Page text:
Pakistan’s glimmers of hope and long-term challenges, Australia’s billboard self-censorship, and Nigeria’s warning against “false” ‘blasphemy’ accusations. In India, Sikh protesters demand use of the country’s ‘blasphemy’ law. In Russia, the Kremlin hits out at Charlie Hebdo. In Egypt, intellectuals hit out at “blasphemy” laws! And in Mexico it’s Day of the Dead, to the ire of the Vatican.
In Pakistan, rare sort of progress at the Supreme Court on ‘blasphemy’. In Turkey, another rare victory, at the Court of Appeals.
In Indonesia, “sole”-searching leads to a ‘blasphemy’ court case. In India, two distinct ‘blasphemy’-type claims have the Sikh community in turmoil. In Argentina, Barbie and Ken stoke controversy. While the Catholic Church seems to have an internal “heresy” problem.
And in comment and opinion pieces, there’s a reminder of the violence stalking Bangladesh, Roger Scruton defends “the right to insult”, and somewhere between Canada, India and Pakistan, hardliners selectively celebrate liberalism when it suits them.
Pakistan gives a life sentence to a son accused by his own father of “desecrating the Holy Quran”.
However, there’s also an unprecedented spike in the number of “blasphemy” cases receiving bail (well, three people in two weeks – but that’s a lot more than the usual zero). Is it possibly a sign of reform?
Meanwhile, anti-“blasphemy” protests by Sikhs continue in India, score a victory, and spread to Pakistan!
There were a lot of cases of ‘blasphemy’ in Pakistan last year, 1,400, and that’s just the formally registered ones. In another case this week, a Pakistani Christian father has had to flee with his sons after being told he couldn’t use the village’s only clean water tap unless the family converted.
India under Prime Minister Modi is sliding into the same cycle of ‘blasphemy’ violence, as cow protection laws prompt persecution and vigilante killings, one author argues. Meanwhile, an internal Sikh “blasphemy” protest escalates and police raid houses.
Egypt upholds a TV presenters’ “blasphemy” conviction, meaning he may face five years in jail for questioning Salafi Islamism on air. While in the UK, campaigner Maryam Namazie writes on the need to tackle Islamism head on.
And, following a controversial stage performance, there are shock new claims that “Literally Madonna is Lucifer”.
Poland’s Constitutional Tribunal considers the countries ‘blasphemy’ law – and says it is valid, unfortunately. Bahrain’s new ‘anti-hatred’ laws aren’t a valid way of combating hatred but will instead further criminalize free expression on religion, say experts. Pakistan’s Supreme Court decides it’s not valid to murder people because you think you have a ‘religious duty’ to implement a death-for-blasphemy norm. There are more ‘blasphemy’ victims in Pakistan, and even the United Kingdom doesn’t escape social discrimination. And an Iranian culture minister decides that Salman Rushie speaking about free speech at a book fair is a violation of freedom of expression.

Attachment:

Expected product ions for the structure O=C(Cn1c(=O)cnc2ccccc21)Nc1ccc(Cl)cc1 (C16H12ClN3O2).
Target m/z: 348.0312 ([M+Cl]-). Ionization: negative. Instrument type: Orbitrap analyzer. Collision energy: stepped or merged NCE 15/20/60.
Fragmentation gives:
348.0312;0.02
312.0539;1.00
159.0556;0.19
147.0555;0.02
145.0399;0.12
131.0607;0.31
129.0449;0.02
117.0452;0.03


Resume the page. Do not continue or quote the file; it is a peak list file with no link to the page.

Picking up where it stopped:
In Pakistan, a judge confirms death sentences for two brothers, saying that in addition to being accused of ‘blasphemy’ they “also have no belief in Allah Almighty”. Pakistan is also reportedly negotiating with Youtube about a blasphemy-free service so they can un-ban the banned video-sharing platform, and there’s a warning that ISIS may be about to target Pakistani Christians. In United Arab Emirates a man is dragged before court because a strange said he thought he heard him “curse God”. And the BBC interviews players in Bangladesh’s crisis of anti-atheist violence. This is the thirty-fourth of our weekly round-ups of blasphemy news from around the world.
A new “blasphemy” law proposed in Bahrain worries government opposition (and anyone in favour of free expression), Iran’s blasphemy prosecution forces spiritual leader into hunger strike, Pakistan persecutes Hindus and considers amendments, Thailand reacts badly to refugee Christians from Pakistan, India sees a fatwa against a musician for working on the Iranian Muhammad film, and there’s a seriously confused cleric in Morocco.
- Bangladesh Prime Minister imagines land of social harmony, if only everyone would never have a debate about religion again
- Pakistan: “Hasty” and “brutal” blasphemy charge against Christian labourer accused by business competitors
- Courageous Pakistani human rights lawyer of 33 years: “my work is for humanity”, and re blasphemy law “There is a big problem”
- Richard Dawkins does not like the sound of Quebec Canada’s proposed new quasi-blasphemy law
- International Blasphemy Rights Day approaches (30 September)
This is our 31st weekly round-up of “blasphemy” news from around the world. This week: Saudi Arabia versus Iran, ISIS versus history, Russia versus Mephistopheles. There’s murder in India, arrests in Egypt and Gambia, some Muslim groups in Canada are questioning Quebec’s proposed anti-‘blasphemy’ law, and is there a “blasphemous” cult developing around ex-Kenyan Prime Minister Raila Odinga?
- “Saudi Arabia’s top cleric slams Iran’s movie on Prophet Muhammad (pbuh)”
- ISIS thugs continue to maraud around, blowing up cultural treasures (and stealing some of them for profit), as well as torturing and killing people for no good reason
- Russia: Historical facade on building destroyed by “religious thugs”
- India: Campaigner against superstition shot dead in his own home
- Egypt: Christian arrested for giving out Bibles
- Gambia: Man faces possible jail sentence for Facebook post featuring Muhammad picture
- Canada: Concerns on Quebec’s Bill 59 widen
- Kenya: Cult worshiping recent former Prime Minister is “blasphemy”